The worst case scenario unfolded in New Jersey last week as Ultimate Gaming announced it would be exiting the state’s online gaming market in the wake of its partner, Trump Taj Mahal’s, financial struggles.
Ultimate Gaming’s exit is quite disappointing, but there may also be a silver lining, as the exit was handled near-flawlessly, proving once again that regulation works.
Ultimate Gaming’s exit
As reported on Friday, Ultimate Gaming announced it would be ending its partnership agreement with Trump Taj Mahal due to “multiple breaches of contract” by the casino. Trump Taj Mahal’s parent company is currently in bankruptcy court and the future of Trump Taj Mahal in Atlantic City is uncertain.
Given the spate of closing this year (Atlantic Club, Showboat, Revel, and Trump Plaza) Ultimate Gaming was smart to take these rumblings of a Trump Taj Mahal closure seriously. Furthermore, the breaches of contract were not minor. The Trump Taj Mahal hasn’t paid Ultimate Gaming its disbursements in months, reportedly owing the company $1.5 million.
Looking on the bright side
The exit of Ultimate Gaming (and likely Betfair in the near future) is certainly not what advocates of online gaming wanted to see, but how these exits are handled is further proof that regulation works. While it’s a point you never hope to prove, Ultimate’s exit furthers the case for regulated online poker/gaming being a strong consumer protection.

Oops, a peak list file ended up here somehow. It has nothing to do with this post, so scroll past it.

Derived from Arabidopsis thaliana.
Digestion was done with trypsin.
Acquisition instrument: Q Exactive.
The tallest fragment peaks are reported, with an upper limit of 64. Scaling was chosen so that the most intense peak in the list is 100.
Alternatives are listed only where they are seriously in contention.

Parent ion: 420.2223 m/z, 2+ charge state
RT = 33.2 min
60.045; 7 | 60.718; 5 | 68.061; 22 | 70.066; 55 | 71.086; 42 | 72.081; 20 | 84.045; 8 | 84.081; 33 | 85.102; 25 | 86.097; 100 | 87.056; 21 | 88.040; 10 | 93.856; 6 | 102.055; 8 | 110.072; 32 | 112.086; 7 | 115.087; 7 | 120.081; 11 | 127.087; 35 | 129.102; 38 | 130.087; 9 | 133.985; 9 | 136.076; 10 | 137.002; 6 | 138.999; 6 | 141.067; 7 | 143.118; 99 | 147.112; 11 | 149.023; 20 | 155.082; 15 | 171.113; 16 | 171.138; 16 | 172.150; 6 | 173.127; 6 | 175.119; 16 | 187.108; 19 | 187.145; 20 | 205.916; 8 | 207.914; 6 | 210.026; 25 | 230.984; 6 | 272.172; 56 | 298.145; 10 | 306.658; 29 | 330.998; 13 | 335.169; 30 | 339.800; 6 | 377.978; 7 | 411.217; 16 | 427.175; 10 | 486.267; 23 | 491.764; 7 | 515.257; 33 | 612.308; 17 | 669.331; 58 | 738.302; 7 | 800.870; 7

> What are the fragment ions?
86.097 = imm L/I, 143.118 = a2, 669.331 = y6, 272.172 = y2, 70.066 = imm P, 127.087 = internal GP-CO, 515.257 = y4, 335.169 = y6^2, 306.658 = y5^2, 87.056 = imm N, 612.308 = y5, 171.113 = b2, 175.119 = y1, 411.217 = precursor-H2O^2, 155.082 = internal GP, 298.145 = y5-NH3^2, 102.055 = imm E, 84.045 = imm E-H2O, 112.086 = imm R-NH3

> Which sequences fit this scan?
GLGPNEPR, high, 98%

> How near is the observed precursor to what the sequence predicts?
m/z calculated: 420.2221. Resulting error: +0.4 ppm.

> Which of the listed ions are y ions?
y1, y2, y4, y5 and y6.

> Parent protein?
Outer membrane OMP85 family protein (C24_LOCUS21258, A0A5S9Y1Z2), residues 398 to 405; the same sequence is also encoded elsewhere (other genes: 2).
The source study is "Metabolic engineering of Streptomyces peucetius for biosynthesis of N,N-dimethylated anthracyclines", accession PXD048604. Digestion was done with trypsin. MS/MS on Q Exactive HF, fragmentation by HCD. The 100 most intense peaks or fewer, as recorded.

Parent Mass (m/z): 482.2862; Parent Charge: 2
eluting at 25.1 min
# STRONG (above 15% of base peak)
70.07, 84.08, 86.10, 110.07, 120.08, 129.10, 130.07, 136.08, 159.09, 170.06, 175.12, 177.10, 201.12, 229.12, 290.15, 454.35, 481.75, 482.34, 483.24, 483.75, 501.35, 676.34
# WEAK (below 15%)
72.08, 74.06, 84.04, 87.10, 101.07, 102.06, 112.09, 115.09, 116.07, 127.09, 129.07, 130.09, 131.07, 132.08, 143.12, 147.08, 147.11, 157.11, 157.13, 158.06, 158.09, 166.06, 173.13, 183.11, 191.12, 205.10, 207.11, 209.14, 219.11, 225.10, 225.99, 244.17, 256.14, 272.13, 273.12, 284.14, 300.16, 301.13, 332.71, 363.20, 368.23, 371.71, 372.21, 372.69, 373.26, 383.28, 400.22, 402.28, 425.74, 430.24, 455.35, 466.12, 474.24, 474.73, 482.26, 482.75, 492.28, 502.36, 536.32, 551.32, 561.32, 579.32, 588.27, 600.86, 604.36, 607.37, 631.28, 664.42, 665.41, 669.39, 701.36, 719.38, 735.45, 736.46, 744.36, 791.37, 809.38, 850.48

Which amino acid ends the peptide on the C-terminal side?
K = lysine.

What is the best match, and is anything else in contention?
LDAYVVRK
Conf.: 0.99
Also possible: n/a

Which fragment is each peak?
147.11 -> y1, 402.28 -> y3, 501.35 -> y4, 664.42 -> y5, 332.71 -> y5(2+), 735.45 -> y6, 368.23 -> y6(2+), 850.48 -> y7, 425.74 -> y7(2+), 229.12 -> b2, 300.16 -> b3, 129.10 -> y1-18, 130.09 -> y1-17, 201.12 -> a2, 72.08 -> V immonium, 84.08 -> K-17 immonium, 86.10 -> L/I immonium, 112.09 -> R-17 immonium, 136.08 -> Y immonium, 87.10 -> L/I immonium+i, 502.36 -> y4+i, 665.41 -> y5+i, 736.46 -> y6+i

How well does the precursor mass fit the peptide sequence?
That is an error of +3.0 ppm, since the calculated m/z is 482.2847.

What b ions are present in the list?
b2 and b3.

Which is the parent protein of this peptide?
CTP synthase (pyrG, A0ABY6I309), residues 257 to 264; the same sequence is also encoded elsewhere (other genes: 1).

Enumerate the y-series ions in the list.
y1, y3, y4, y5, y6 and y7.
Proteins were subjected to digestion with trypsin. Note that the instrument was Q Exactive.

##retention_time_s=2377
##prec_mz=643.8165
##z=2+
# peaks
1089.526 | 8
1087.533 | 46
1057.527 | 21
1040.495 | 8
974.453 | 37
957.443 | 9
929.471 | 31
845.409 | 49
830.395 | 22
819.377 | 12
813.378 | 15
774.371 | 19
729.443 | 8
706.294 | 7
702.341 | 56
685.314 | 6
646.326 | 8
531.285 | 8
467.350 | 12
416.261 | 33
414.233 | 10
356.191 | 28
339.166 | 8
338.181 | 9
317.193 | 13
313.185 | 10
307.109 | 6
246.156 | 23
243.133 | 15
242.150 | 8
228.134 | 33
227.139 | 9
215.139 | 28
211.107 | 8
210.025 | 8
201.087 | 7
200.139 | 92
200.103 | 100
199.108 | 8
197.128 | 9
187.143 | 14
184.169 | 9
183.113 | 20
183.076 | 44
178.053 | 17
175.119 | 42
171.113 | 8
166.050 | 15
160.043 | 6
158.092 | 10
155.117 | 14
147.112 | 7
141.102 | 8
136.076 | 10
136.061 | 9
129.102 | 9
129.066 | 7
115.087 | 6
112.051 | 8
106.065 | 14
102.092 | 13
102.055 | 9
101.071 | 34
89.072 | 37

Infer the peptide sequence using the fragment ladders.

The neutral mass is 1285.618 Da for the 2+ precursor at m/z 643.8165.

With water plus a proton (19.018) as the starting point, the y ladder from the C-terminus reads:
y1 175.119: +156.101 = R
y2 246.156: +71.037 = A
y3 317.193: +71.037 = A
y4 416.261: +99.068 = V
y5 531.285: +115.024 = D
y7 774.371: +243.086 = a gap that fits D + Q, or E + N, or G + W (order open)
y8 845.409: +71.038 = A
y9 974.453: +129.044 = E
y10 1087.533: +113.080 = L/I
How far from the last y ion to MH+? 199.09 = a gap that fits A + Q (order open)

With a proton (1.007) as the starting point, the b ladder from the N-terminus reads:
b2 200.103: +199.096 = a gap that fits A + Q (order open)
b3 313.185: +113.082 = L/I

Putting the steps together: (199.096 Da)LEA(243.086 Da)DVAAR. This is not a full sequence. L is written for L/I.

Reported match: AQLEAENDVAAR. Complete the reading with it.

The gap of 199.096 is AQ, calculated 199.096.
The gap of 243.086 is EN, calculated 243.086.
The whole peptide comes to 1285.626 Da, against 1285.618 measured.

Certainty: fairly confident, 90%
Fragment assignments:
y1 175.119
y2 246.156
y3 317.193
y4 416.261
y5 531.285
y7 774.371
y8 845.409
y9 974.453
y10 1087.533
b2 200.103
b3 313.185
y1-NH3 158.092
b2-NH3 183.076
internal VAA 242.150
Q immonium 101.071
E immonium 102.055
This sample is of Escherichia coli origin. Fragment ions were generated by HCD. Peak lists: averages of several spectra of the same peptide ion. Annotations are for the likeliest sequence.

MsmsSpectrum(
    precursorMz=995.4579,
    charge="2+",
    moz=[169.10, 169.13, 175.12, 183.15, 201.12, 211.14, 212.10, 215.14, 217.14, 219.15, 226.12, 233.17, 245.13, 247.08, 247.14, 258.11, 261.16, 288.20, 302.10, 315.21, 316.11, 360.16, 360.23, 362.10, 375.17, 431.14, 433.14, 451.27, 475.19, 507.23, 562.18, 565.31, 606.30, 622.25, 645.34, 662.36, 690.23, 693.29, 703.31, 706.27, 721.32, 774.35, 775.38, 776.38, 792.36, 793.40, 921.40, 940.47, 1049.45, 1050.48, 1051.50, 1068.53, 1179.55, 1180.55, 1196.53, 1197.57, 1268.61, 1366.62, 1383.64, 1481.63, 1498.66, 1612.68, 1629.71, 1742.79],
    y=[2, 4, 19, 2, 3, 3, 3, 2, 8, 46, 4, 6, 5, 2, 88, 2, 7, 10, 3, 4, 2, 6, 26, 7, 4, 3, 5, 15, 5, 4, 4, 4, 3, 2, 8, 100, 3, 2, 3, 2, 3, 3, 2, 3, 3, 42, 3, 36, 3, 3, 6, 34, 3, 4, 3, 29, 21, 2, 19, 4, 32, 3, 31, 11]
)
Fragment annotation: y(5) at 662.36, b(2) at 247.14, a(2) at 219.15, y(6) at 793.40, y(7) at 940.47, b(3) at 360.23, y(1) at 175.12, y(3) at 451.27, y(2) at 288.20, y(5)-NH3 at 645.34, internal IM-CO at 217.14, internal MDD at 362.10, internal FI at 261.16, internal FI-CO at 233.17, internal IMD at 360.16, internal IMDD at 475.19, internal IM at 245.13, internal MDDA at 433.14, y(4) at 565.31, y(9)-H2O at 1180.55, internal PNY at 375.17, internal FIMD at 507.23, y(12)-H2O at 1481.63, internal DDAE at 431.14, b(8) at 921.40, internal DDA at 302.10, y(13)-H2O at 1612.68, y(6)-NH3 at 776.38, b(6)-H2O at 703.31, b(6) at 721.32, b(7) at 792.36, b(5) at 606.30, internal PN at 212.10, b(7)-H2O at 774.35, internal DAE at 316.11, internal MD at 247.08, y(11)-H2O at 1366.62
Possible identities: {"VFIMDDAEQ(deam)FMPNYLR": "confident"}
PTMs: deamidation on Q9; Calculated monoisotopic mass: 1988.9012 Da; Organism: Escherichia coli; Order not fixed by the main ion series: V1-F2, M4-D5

As soon as Ultimate Gaming made the announcement players were directed to where they could find clearly explained information to request their account balances (you have until September 28th to do so), and were later made aware that their U$ and tournament tickets would be converted to cash -something very few people expected based on the track records of unregulated sites that have closed.
Ultimate Gaming also communicated that all unclaimed balances (anyone who failed to withdraw by September 28) would be sent to the address the account registered with, so there would be no discrepancies between the amount of money in player accounts and the amount of money paid out.
The company’s handling of a terrible situation in NJ should be a wakeup call for all poker players to spurn unregulated rooms even if the games are arguably better. Regulated sites may not be perfect, but there is no comparison when it comes to consumer protections and peace of mind.
If this was an unregulated room that was closing down, the forums would be flooded with questions from nervous customers wondering if they will ever see their money again; the site’s customer support staff would be swamped and likely providing vague, cryptic answers to inquiries; and there would be no specific timeline for anything.
And that would be the best case scenario, as recent Everleaf poker players can attest to.
It’s disheartening that Ultimate Gaming is leaving New Jersey after less than a year, but at the same time the manner of their exit is reassuring that the arguments for regulation are legitimate.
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